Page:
In 2011, MIT undergraduate Grace Young was one of these CERN summer students. 

Like many young adults, Young didn’t know what career path she wanted to pursue. “I tried all the majors,” Young says. “Physics, engineering, architecture, math, computer science. Separately, I always loved both the ocean and building things; it wasn’t until I learned about ocean engineering that I knew I had found my calling.”

Today, Young is completing her PhD in ocean engineering at the University of Oxford and is chief scientist for the deep-sea submarine Pisces VI. She develops technology for ocean research and in 2014 lived underwater for 15 days. During a recent visit to CERN, Young spoke with Symmetry writer Sarah Charley about the journey that led her from fundamental physics back to her first love, the ocean.


As a junior in high school you competed in Intel’s International Science Fair and won a trip to CERN. What was your project?
A classmate and I worked in a quantum physics lab at University of Maryland. We designed and built several devices, called particle traps, that had potential applications for quantum computing. We soldered wires onto the mirror inside a flashlight to create a bowl-shaped electric field and then applied alternating current to repeatedly flip the field, which made tiny charged particles hover in mid-air.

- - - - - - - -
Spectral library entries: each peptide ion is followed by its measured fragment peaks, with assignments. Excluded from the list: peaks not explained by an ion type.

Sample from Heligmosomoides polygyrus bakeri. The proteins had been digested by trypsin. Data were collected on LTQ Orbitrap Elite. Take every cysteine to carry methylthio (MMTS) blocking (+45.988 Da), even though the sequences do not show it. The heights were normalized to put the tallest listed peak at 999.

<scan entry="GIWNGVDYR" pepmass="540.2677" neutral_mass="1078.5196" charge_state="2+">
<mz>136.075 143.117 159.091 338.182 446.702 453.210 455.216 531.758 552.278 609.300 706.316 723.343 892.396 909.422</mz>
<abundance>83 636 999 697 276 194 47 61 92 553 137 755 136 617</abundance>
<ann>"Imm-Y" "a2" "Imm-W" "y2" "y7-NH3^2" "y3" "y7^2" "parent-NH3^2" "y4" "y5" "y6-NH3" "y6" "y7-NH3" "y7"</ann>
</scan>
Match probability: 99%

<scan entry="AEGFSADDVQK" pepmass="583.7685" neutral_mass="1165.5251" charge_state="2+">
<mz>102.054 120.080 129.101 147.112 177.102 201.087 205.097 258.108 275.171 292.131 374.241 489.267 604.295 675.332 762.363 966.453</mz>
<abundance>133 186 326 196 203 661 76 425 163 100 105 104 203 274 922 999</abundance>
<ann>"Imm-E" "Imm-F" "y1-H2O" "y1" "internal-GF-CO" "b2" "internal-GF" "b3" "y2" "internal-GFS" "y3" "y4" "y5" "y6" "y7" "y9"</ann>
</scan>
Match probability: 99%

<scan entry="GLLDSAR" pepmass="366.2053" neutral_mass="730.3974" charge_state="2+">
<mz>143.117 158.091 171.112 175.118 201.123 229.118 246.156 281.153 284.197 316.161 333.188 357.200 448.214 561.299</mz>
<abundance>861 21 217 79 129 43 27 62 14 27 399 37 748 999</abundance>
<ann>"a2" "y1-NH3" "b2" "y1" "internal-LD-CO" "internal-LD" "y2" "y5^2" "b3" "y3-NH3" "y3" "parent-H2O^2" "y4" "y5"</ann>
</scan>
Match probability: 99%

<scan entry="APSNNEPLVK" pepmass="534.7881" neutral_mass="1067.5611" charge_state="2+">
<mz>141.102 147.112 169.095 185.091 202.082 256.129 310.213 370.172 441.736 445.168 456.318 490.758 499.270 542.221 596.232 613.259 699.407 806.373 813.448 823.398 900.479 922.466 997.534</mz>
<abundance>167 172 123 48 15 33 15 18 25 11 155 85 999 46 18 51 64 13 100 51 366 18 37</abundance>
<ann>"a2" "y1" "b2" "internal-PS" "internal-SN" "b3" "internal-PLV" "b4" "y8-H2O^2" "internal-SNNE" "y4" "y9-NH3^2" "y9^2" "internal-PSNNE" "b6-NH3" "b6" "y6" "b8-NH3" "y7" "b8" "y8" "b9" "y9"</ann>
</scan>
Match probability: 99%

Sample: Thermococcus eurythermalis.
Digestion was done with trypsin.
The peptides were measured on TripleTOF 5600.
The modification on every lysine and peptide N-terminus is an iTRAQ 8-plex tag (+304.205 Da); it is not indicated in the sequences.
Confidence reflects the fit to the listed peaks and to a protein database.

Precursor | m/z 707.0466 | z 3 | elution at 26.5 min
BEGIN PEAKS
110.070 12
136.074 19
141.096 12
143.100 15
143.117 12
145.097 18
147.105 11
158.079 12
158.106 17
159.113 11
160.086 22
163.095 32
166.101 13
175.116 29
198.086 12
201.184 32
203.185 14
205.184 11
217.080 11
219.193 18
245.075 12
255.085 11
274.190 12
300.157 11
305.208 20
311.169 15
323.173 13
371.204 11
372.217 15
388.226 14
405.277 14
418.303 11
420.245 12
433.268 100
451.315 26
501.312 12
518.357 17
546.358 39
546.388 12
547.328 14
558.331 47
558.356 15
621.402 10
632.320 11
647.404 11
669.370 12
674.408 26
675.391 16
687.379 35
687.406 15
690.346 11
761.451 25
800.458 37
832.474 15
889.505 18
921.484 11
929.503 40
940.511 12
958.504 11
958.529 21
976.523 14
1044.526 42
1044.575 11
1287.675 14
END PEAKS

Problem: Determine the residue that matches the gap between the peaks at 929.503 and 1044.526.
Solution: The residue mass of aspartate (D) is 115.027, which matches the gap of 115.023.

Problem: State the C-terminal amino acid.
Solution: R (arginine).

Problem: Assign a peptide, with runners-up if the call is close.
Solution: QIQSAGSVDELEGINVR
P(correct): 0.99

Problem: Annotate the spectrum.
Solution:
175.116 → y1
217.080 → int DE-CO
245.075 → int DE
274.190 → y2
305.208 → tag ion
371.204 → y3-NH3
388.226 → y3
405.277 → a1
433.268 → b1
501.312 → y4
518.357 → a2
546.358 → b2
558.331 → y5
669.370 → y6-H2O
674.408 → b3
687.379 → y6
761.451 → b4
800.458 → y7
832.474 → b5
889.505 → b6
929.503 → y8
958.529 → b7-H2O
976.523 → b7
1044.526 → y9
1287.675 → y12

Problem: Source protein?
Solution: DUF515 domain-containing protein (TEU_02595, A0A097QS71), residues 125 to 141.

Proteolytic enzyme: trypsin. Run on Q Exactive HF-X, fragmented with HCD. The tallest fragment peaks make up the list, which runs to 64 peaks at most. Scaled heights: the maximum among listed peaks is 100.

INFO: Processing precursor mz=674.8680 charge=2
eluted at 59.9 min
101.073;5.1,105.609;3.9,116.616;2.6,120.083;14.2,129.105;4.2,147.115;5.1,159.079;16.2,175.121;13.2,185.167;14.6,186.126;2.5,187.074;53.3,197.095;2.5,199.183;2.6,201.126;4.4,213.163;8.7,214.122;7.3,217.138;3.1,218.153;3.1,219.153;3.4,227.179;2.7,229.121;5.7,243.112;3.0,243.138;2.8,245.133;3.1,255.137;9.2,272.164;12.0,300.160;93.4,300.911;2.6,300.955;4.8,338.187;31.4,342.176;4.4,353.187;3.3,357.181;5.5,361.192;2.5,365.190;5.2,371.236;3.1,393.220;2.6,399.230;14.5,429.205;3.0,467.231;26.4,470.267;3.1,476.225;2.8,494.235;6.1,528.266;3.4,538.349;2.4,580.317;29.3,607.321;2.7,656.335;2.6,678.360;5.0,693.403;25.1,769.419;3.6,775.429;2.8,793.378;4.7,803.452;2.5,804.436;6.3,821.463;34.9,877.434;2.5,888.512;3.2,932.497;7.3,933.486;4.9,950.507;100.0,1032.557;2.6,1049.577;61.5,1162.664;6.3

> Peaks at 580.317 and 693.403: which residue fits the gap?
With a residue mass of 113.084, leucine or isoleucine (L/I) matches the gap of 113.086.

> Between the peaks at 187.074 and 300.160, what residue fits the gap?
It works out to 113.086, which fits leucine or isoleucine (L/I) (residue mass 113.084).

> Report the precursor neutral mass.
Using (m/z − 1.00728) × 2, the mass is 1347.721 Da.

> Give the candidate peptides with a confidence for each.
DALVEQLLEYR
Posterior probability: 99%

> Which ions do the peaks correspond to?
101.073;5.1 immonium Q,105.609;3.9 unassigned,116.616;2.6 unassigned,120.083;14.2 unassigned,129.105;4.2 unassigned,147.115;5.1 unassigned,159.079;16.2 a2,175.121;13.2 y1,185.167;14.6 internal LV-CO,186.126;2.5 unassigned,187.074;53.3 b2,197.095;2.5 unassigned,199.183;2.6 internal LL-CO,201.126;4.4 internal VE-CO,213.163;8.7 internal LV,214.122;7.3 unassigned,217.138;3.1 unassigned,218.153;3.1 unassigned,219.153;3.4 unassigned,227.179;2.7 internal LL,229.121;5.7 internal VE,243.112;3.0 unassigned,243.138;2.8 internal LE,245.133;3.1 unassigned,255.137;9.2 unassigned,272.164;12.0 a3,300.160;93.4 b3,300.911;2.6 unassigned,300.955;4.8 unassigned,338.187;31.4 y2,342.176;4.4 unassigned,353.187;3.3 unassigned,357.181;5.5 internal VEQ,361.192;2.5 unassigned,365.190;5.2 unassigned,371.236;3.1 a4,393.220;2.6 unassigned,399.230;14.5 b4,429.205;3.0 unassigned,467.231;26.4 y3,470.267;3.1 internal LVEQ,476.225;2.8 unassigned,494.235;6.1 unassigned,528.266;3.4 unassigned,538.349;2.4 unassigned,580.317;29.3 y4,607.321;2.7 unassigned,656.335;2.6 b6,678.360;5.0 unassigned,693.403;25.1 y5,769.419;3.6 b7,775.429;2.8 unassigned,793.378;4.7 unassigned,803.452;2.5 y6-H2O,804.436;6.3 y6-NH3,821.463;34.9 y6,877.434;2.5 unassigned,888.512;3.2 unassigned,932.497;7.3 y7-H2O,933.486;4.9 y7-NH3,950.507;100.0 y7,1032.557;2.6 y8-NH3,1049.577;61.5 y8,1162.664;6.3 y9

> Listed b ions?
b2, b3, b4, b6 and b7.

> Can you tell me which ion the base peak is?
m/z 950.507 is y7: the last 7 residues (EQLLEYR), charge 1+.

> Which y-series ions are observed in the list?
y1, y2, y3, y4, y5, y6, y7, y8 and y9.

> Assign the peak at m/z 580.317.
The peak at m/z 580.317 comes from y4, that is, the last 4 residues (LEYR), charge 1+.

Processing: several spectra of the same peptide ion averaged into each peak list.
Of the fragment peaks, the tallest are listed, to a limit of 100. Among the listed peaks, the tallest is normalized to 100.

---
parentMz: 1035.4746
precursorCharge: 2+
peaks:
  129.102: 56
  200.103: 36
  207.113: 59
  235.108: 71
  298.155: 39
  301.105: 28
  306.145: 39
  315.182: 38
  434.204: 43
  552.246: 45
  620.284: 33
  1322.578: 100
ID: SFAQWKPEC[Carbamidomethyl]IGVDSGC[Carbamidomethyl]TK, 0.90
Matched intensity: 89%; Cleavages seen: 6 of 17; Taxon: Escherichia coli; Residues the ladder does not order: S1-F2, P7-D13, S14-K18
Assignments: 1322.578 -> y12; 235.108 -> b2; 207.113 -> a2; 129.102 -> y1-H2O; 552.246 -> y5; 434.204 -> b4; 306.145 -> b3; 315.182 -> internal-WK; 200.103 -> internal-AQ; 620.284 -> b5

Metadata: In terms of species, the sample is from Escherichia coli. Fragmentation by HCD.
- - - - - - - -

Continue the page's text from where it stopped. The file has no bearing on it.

We were really jumping into the deep end on quantum physics; it was kind of amazing that it worked! Winning a trip to CERN was a dream come true. It was a transformative experience that had a huge impact on my career path.

You then came back to CERN as a freshman at MIT. What is it about CERN and particle physics that made you want to return?
My peek inside CERN the previous year sparked an interest that drove me to apply for the CERN openlab internship [a technology development collaboration between CERN scientists and members of companies or research institutes]. 

Although I learned a lot from my assignment, my interest and affinity for CERN derives from the community of researchers from diverse backgrounds and disciplines from all over the world. It was CERN's high-powered global community of scientists congregated in one beautiful place to solve big problems that was a magnet for me.

You say you’ve always loved the ocean. What is it about the ocean that inspires you?